Interested in Language
Going through a thread I saw "ain't" used in a humorous manner. My question is: is it simply wrong or is it just archaic?
Thank you Birdeen's call. The problem here is that the practical totality of teachers tend to shun it and condemn its use, and now I gather, for no reason. Also course books are quick to show "Isn't/Aren't" but totally exclude "Ain't". I suppose it is only sheer snobbery.
***** NOT A TEACHER *****
(1) Birdeen's Call has given us excellent advice.
(2) May I give you my advice?
PLEASE do NOT use it, except when you want to be humorous or
Tom: The boss is a real idiot.
Ralph: Ain't that true!!!
(3) I have no doubt that if you use ain't on a regular basis,
it will kill your career chances. A company would be embarrassed
to be represented by someone who consistently uses ain't.
(4) Of course, we must be very respectful of everyone, including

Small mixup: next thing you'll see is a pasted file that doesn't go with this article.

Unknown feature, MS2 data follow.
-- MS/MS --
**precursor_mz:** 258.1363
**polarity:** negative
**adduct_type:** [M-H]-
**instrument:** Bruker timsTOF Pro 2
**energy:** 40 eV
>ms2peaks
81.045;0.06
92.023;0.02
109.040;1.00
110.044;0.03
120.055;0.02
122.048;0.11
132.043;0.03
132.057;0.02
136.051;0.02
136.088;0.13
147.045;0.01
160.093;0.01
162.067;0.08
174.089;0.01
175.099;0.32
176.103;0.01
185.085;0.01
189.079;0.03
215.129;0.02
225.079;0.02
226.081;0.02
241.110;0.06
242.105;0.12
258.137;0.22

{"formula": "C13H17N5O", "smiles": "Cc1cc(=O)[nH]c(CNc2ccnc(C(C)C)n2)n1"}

people who use ain't regularly. We should never say anything that
hurts their feelings, and we should never correct their "mistake."
For such people, it is not a "mistake." But I can assure you that
most people would not be caught dead (as we say) using that
word. In fact, when people DO use that word, the listener usually
smiles or laughs because the listener knows that the speaker is
being humorous/sarcastic on purpose.
Thank you James. What I consider indeed unnaceptable is the usage with other than the first person:
I / you/ she, he, it / we / they ain't
But I quite like it when adequately used, although I tend to avoid it myself. Brainwash, I suppose.
By the way, this thread can be rooted to a funny remark you made, in accordance to the reasons of use you have so well pointed out.
Do you mean other than the second person? You list first person there.
So you find "you ain't" okay but "I ain't" and "he ain't" unacceptable?
Is it just a personal preference or can you say why?
I'm not a teacher, but I write for a living. Please don't ask me about 2nd conditionals, but I'm a safe bet for what reads well in (American) English.